And that's it for Flash 5, the built-in guide can be accessed from the Help menu and explains all about moving objects, symbols and text.

ZerG~LinG's utility rating: 8/10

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Program Feature: Dreamweaver

From the same people that made Flash, Dreamweaver can write complex javascript, insert flash buttons and much much more without any hassle whatsoever. Its primary use is webpage crafting, but it can be used as a killer battlereporting utility. This guide covers some basic Dreamweaver functions.

Writing your report in Dreamweaver has its advantages, you can see how the report look immediately, instead of waiting for the moment of truth when you preview your report on br.com, a feeling all reporters are familiar with, stuff like picture alignment always seem to screw up when you preview the report, and after spending countless hours working on it, you want to make it perfect. This can be avoided with Dreamweaver... Or can it? Admittedly, Dreamweaver isn't perfect, and if it fucks up some javascript code, you can't fix it manually since you probably have no idea how to fix it. So if you want to stay on the safe side, do your report in WordPad.

Mouseover pictures are getting popular, and with Dreamweaver everyone can do it. Mouseovers are useful when you want to make a surprise, like showing the outcome of a battle as soon as the reader places the cursor above the image. The javascript code is kinda difficult to memorize, so use Dreamweaver to do the work and copy the code into your report. First of all, press Ctrl+F2 to make the "Objects" menu pop up, this is the main toolbar and will create most effects you need, including Flash movies and buttons, dropdown menus, and the basic image. Pick the "Common" set and chose the topright option, that's the rollover function, the rest is a pure walkover.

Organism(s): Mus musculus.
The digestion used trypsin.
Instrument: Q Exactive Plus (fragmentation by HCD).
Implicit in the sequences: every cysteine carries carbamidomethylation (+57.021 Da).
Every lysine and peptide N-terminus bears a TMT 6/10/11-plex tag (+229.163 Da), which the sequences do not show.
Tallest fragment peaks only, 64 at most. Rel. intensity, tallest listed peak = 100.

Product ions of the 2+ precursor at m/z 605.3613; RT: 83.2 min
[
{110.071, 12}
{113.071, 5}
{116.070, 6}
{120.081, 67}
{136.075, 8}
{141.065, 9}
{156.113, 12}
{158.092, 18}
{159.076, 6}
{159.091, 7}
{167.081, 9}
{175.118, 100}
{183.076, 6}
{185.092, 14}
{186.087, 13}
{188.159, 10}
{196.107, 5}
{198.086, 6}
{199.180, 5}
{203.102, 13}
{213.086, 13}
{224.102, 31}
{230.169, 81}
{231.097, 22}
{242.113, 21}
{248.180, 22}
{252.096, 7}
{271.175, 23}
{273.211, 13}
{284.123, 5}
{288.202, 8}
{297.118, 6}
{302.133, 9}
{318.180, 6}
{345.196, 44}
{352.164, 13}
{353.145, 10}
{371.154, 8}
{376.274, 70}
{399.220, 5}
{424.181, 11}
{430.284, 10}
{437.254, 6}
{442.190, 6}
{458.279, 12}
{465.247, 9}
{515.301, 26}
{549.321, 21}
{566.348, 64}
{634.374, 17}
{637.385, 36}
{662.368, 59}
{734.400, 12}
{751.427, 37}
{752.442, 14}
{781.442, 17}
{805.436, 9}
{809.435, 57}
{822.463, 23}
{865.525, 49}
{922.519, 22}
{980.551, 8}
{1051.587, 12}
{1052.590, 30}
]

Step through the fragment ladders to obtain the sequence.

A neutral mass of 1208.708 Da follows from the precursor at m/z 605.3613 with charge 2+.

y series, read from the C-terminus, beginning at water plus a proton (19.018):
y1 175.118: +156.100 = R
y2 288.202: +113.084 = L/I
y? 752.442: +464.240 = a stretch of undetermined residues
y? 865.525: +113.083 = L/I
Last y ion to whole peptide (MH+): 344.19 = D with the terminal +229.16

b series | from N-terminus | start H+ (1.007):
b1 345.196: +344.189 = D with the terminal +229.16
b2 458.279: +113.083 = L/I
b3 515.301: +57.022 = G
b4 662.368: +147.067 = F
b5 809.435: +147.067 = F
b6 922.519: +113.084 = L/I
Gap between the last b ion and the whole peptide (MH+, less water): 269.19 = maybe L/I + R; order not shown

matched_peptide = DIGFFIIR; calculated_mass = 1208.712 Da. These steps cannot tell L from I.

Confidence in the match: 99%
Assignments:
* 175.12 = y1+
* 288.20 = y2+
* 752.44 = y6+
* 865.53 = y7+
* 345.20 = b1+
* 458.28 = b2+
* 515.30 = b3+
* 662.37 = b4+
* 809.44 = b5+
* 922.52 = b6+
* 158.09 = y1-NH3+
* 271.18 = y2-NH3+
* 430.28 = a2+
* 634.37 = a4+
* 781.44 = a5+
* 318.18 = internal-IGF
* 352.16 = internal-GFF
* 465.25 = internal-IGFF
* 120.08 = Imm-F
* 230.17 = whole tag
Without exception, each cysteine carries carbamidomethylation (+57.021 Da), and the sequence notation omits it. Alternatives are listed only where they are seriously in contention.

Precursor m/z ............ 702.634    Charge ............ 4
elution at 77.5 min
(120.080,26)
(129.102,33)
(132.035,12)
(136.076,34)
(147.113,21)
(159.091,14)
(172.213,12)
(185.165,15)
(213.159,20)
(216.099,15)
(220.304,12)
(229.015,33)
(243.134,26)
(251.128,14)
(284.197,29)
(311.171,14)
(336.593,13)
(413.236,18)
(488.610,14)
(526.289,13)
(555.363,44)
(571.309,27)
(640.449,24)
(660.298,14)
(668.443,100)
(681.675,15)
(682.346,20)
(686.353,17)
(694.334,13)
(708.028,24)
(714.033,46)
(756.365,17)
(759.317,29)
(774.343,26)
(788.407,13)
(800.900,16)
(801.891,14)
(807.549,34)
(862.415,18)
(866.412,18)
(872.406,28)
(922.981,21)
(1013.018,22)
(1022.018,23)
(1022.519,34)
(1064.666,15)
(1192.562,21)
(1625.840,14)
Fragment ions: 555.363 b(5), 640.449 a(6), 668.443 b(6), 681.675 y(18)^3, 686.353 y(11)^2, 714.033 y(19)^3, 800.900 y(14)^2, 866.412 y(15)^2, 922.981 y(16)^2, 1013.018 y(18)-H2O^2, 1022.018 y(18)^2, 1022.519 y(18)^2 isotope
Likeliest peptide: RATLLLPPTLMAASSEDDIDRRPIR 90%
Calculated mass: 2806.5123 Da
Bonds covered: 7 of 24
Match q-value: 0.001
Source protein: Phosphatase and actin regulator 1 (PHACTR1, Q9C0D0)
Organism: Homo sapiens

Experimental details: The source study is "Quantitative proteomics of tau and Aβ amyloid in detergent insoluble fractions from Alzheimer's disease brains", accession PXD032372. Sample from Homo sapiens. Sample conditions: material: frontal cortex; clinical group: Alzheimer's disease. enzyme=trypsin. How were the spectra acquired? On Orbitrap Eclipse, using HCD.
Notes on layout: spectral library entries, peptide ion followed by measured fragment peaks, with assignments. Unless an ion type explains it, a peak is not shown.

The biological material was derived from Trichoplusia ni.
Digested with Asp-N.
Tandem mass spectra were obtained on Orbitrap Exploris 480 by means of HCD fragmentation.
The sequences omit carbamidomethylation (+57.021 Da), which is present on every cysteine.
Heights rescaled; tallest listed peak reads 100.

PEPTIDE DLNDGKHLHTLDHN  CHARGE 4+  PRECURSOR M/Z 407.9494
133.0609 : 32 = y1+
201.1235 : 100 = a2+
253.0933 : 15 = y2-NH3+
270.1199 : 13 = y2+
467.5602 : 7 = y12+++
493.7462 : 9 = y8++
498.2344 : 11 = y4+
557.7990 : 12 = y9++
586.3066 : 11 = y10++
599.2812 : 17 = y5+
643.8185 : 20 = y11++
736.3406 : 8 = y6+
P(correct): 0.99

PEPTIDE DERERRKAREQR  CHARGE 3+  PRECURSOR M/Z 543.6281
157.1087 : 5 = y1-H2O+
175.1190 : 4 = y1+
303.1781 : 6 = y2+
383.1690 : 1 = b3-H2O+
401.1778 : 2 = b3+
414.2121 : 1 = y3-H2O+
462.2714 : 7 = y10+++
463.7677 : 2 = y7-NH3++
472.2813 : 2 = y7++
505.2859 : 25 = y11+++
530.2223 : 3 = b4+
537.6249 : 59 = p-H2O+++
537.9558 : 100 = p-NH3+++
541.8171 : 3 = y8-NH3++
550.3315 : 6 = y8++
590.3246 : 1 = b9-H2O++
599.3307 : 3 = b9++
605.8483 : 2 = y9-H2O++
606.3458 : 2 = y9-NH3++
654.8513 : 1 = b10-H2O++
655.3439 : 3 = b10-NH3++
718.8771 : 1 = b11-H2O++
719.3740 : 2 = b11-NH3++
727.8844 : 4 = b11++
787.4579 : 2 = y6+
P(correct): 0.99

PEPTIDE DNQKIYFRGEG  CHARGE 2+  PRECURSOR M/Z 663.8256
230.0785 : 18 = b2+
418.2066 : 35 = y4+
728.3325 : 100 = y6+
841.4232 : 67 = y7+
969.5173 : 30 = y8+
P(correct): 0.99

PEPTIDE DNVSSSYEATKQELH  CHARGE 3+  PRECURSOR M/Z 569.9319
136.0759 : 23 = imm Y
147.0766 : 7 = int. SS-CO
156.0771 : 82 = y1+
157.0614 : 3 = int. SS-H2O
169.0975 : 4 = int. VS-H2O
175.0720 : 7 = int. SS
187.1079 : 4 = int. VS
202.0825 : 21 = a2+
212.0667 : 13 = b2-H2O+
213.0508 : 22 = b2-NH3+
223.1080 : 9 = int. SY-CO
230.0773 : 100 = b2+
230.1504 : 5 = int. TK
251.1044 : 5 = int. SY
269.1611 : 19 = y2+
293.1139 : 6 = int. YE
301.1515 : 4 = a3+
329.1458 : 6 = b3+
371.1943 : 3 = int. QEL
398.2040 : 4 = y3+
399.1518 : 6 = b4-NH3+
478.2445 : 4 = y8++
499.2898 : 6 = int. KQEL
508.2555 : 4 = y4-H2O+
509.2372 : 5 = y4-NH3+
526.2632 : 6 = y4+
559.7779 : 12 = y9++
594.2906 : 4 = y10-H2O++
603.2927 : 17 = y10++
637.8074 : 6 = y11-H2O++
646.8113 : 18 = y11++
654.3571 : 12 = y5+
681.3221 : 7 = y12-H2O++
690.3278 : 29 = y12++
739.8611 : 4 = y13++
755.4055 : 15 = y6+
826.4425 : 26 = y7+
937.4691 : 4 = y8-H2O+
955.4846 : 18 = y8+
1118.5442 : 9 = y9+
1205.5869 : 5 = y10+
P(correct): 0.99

Anchors are equally easy in Dreamweaver, in the menu "Invisibles" (still in the objects toolbar) there's a little anchor, select the place in the text where you want your anchor, and press the button, now chose a simple name for it. By pressing Ctrl+F3 you get the properties toolbar up, there you have quick access to some basic stuff like font color and alignment. Find the text you want to point to the anchor, select it, and type #NAME OF ANCHOR in the link section, its that easy.

Flash is created by the same people who's behind Dreamweaver, and the two programs work great together. The common menu has the basic "insert Flash" function, that saves you from copy/pasting the code from flash, it also has a bundle of pre-made buttons that look very sexy, like this:

Dreamweaver has tons of options, I've only selected the tip of the iceberg here to wet your appetite. Like with Photoshop, you get experienced with the program by playing around with it.

ZerG~LinG's utility rating: 9/10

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Author's Notes

I hope the guide can help some of the newest writers, trying to improve their reports by adding a bit of flair to it. I would like to thank WilliamWC3, the first report I ever read was his, and it kinda got me hocked :-) Also thanks to br.com for hosting a killer site (and this guide hopefully ;-), and to all the writers out there.

I would like any comments on this guide via my mail, constructive criticism is appreciated and I might update the guide if enough people find it necessary.

-ZerG~LinG